Every news media outlet carried numerous stories regarding the 20th anniversary of 9/11.
The stories were often personal and poignant involving survivors from the twin towers, or the relatives of those that did not survive. Each was emotionally gripping in its own way.
One that we saw that was interesting and insightful was an interview on Fox News that Neil Cavuto had with an Episcopal Priest, Dr. Russell Levenson from Houston, Texas. Continue reading
Max Lucado, a prolific author and the teaching minister for the Oak Hills Church in San Antonia, Texas, spoke last week at a virtual service for The Washington National Cathedral, a prominent Episcopal church.
His appearance was opposed and generated an online petition signed by 1,500 people demanding the National Cathedral rescind the invitation. Why? Because of Lucado’s view on traditional marriage. Furthermore, they claimed he “has inflicted serious harm” on the LGBT community. Continue reading
“Do we still reap for all past sins if we are forgiven?”
This question was emailed to me by one of our regular readers, Brenda, back in September and it got put on the back burner during our Fall travels. Since it’s such a good question, one that others can profit from, I’m offering a public answer. Continue reading
Dr. Richard Swenson is a physician and a futurist, who wrote a 1990’s book entitled, “Margin.” He describes modern society as harried, hassled, and overloaded with no room left for rest.
Dr Swenson observes, “Overload is not having time to finish the book you’re reading on stress. Margin is having time to read it twice. Overload is fatigue. Margin is energy. Overload is red ink. Margin is black ink. Overload is hurry. Margin is calm. Overload is anxiety. Margin is security. Overload is a disease of our day. Margin is the cure.” Continue reading
in 1981, Harold Kushner, a prominent Jewish scholar, wrote “When Bad Things Happen to Good People.” It was a best seller, because we are both troubled and intrigued by that question.
Equally perplexing is “Why do good people sin?” Continue reading
Kent and Barbara Hughes, in their book on ministry, tell of a gifted young preacher who had experienced a moral failure in his ministry.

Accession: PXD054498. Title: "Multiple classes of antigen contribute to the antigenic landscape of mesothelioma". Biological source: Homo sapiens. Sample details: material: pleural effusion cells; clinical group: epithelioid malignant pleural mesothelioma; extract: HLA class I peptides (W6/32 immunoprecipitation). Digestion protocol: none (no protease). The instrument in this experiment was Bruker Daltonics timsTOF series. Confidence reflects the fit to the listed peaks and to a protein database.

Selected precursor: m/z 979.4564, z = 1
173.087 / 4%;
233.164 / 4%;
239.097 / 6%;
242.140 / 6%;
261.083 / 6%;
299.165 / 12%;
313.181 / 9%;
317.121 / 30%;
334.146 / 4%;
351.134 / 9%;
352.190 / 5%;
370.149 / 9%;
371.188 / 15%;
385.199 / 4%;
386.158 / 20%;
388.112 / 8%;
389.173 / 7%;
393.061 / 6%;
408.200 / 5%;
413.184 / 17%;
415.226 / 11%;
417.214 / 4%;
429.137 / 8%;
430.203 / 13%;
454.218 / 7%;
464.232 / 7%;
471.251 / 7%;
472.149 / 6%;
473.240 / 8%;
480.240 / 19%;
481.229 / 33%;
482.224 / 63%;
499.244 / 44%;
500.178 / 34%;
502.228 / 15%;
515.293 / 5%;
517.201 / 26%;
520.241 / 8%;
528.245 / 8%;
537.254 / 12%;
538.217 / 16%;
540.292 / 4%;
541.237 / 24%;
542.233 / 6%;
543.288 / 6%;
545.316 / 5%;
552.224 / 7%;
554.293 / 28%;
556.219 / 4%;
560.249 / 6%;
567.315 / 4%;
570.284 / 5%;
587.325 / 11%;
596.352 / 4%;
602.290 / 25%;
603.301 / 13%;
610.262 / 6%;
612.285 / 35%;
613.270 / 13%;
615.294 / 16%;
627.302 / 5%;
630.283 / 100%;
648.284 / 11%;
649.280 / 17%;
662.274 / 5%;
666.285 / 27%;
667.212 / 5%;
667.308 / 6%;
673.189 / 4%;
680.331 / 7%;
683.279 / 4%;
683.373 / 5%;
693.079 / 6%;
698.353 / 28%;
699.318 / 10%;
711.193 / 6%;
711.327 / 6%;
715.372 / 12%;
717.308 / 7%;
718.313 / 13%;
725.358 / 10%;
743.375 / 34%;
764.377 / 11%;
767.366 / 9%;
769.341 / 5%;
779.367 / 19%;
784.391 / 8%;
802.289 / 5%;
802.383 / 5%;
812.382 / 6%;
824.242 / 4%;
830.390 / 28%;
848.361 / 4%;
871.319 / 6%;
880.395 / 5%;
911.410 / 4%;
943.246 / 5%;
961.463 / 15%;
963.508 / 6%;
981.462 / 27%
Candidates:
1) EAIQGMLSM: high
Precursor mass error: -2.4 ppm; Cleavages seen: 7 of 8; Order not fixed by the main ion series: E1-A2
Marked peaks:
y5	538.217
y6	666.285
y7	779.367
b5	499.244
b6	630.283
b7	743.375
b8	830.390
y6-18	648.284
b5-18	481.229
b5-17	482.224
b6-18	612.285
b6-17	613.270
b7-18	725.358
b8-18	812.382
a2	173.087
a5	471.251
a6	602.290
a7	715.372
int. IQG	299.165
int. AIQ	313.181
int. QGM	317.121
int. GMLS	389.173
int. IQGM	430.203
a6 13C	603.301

He borrowed a pickup truck and wheeled in the church parking lot. Everyone watched as he backed across the church lawn to his study door. Refusing any assistance from the members and without any comments, he began emptying his office upon the truck bed. First, he emptied the content of his desk draws. Then His files. And finally his books. “He tossed them carelessly into a heap, many of them flopping askew like slain birds.” Continue reading
In yesterday’s post, I referred to Jesus as “the sinless Son of God.” In response one of our readers commented: “I am worried about your promotion of Jesus as ‘sinless.’”.
Then she added, “ I know Scripture and Christian teaching affirm Jesus as ‘sinless’”. However, the definition of sin has divided Christians. So perhaps you can write a blog and explain how the Roman Catholics, the Orthodox, and the Protestants see sin and how Jesus and the cross redeem sinners…” Continue reading
Joseph M. Stowell, in his book Following Christ, asks these probing and penetrating questions:
Who among us has not gone astray and indulged our flesh in some manner?
Who among us has not taken a detour after a driving ambition?
Who among us has not flirted in their mind with adultery?
Who among us has not risked stepping beyond the parameters of what is right? Continue reading
Filed under Sin, Temptation
On this day in history, October 24, 1901, Annie Edson Taylor, was the first person to take the plunge over Niagara Falls in a barrel.
The 63-year-old schoolteacher was hurting financially and seeking fame, so she came up with this stunt she thought would grab the public’s attention. Continue reading
Filed under Sin, Temptation
“Modern Day ‘Good Samaritans Make A Difference” was the title to a post last December on ThePreachersWord.
It was a heartwarming story about a homeless Marine veteran, Johnny Bobbitt who used his last $20 to help a stranded woman, Katelyn McClure, buy gas. As a result, McClure and her boyfriend, Mark D’Amico, set up a GoFundMe page to help Bobbitt, which garnered over $400,000 in donations.
Sadly, we learned yesterday that the whole thing was a scam. Continue reading